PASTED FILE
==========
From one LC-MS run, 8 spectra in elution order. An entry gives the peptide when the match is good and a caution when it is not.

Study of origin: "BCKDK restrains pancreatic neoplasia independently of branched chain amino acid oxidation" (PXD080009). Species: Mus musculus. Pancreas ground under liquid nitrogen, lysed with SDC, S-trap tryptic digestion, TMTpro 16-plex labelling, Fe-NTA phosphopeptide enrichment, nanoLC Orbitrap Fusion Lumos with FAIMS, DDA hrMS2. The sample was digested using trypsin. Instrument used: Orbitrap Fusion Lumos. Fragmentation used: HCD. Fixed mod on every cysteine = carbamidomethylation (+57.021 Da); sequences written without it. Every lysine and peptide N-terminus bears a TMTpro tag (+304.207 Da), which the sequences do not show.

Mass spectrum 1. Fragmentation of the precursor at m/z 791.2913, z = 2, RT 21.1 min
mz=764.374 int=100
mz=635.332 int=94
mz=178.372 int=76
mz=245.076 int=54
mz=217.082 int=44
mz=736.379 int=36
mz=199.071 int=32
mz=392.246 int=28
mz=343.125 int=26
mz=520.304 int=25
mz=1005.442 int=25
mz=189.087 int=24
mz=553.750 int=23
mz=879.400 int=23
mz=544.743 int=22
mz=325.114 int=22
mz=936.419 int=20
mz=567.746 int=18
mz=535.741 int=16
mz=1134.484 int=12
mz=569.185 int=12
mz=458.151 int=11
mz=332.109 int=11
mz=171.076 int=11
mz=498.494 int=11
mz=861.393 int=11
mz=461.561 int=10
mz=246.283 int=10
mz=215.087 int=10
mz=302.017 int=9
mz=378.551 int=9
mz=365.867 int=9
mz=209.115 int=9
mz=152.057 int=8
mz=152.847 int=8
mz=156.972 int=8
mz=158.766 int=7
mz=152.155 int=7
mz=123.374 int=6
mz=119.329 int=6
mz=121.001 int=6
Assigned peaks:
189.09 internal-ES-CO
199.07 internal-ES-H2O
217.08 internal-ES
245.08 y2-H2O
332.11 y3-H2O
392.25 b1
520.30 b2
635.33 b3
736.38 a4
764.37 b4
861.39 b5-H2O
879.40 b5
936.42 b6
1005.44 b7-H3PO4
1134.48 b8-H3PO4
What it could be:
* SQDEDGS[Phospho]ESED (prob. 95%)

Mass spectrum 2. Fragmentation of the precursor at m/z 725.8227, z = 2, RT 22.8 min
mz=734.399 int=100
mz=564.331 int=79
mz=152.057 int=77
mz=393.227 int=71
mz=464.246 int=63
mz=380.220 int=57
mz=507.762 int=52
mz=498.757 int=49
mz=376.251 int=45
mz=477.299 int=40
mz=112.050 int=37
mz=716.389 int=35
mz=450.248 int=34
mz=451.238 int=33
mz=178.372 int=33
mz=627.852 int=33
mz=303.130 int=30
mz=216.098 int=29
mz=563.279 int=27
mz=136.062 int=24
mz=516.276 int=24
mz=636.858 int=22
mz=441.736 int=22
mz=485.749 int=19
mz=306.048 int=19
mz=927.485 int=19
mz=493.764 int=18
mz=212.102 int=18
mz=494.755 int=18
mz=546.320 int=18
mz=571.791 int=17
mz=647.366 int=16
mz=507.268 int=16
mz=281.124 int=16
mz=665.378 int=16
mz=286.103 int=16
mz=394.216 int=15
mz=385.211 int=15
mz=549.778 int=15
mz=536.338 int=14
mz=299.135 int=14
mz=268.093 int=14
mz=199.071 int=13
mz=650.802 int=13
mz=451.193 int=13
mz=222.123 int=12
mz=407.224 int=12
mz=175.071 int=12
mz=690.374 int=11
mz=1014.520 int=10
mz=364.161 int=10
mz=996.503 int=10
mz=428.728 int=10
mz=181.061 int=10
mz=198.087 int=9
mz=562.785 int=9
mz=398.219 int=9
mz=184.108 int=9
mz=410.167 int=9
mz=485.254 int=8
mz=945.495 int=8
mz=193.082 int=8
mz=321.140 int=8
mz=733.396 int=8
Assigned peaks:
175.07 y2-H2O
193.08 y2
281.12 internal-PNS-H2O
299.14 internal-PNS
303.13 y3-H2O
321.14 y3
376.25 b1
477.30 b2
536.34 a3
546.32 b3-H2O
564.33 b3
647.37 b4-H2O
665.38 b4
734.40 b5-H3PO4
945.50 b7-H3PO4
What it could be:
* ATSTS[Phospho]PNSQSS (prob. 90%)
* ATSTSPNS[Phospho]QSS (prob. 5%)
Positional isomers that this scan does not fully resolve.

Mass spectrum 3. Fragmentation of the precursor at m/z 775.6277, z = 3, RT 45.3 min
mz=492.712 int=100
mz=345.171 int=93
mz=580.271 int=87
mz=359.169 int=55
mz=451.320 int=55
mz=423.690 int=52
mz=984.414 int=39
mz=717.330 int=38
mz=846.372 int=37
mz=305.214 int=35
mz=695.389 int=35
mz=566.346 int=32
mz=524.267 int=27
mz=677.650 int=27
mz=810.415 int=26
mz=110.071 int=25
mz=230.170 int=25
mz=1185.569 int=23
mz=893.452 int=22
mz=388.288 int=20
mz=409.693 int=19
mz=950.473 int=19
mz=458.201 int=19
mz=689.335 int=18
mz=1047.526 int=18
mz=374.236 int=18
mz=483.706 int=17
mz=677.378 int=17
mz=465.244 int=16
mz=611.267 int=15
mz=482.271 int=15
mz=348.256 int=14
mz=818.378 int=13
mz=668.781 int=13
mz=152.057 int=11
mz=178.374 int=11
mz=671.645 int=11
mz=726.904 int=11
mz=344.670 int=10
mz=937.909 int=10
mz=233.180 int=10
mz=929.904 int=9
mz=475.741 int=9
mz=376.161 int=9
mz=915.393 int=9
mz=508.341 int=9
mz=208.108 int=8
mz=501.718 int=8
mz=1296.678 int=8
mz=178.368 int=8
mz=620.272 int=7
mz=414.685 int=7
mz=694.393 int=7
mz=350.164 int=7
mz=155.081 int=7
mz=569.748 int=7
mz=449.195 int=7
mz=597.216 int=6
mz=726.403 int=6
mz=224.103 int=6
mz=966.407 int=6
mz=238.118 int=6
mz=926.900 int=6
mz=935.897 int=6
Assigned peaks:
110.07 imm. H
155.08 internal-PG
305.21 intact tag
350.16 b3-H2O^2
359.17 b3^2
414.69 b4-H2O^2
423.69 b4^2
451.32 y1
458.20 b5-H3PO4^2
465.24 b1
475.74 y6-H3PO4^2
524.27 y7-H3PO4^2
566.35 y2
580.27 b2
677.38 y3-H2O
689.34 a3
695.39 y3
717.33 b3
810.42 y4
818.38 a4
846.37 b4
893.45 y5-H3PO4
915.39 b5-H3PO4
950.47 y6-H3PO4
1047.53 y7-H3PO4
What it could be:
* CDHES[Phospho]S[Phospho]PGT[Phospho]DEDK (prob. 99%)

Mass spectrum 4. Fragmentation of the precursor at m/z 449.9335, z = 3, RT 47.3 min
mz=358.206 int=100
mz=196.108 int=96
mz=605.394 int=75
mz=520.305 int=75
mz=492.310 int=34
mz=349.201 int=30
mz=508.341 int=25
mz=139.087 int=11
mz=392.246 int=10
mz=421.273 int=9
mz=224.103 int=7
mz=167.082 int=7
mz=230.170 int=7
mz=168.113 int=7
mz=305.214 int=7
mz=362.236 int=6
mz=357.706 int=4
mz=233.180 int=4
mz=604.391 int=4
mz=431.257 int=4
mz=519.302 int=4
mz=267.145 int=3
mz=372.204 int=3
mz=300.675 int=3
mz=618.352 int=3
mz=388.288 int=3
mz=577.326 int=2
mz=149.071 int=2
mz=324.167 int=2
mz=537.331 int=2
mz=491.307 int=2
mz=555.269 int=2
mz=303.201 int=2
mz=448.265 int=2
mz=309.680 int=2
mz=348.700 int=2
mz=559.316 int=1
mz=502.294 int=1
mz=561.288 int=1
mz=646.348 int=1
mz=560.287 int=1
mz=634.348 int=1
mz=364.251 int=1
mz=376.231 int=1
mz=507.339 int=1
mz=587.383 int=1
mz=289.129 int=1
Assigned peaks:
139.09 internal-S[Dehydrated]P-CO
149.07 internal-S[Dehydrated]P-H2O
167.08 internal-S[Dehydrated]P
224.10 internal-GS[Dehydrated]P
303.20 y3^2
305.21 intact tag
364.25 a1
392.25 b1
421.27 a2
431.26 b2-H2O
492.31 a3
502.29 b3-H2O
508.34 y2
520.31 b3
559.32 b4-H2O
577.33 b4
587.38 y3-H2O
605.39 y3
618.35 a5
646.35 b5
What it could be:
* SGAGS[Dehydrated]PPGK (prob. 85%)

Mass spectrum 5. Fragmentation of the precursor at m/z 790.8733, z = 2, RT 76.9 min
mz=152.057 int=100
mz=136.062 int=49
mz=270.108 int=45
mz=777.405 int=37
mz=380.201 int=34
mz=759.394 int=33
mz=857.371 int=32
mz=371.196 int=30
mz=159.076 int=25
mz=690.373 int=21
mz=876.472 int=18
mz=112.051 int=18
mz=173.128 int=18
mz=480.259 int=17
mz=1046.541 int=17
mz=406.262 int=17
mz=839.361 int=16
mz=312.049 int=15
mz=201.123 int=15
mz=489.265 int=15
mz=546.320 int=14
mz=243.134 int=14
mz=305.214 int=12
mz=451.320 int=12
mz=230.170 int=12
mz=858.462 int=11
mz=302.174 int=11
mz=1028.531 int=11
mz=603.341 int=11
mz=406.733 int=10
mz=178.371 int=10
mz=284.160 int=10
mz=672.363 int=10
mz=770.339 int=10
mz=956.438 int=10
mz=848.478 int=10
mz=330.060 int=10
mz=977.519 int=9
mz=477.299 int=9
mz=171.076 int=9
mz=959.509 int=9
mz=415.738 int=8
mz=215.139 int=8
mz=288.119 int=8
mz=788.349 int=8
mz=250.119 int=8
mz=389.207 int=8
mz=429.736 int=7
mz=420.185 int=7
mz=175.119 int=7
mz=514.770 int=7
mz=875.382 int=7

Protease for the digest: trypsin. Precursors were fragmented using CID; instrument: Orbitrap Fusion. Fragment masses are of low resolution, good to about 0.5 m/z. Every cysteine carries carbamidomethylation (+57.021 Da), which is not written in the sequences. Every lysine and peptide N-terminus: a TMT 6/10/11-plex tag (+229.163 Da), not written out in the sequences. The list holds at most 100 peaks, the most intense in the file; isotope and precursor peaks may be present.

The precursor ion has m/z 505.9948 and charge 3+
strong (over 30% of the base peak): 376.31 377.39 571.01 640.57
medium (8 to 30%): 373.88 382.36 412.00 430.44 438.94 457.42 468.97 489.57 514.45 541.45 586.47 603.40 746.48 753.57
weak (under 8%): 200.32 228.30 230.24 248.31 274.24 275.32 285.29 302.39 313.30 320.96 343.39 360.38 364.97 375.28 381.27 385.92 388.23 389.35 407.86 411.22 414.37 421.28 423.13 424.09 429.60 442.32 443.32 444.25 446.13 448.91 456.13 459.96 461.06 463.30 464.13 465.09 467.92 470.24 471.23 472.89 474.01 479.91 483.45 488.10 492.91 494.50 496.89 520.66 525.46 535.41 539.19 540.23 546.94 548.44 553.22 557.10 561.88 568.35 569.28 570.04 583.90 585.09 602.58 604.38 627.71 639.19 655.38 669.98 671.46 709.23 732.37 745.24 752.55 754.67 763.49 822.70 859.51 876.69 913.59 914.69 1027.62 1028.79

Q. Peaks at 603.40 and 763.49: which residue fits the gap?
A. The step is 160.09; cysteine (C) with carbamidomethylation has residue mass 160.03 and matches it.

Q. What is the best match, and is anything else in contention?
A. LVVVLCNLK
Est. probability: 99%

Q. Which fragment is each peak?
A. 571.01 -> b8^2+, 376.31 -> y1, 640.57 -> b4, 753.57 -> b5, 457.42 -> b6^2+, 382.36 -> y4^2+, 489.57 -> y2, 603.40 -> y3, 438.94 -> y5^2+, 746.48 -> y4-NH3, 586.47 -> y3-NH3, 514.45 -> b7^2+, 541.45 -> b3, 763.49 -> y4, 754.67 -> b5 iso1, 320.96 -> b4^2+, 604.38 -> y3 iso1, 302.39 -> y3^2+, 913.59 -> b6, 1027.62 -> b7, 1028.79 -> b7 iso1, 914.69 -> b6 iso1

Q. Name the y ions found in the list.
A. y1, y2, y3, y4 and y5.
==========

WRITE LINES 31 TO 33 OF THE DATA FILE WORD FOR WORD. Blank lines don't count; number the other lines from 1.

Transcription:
mz=246.283 int=10
mz=215.087 int=10
mz=302.017 int=9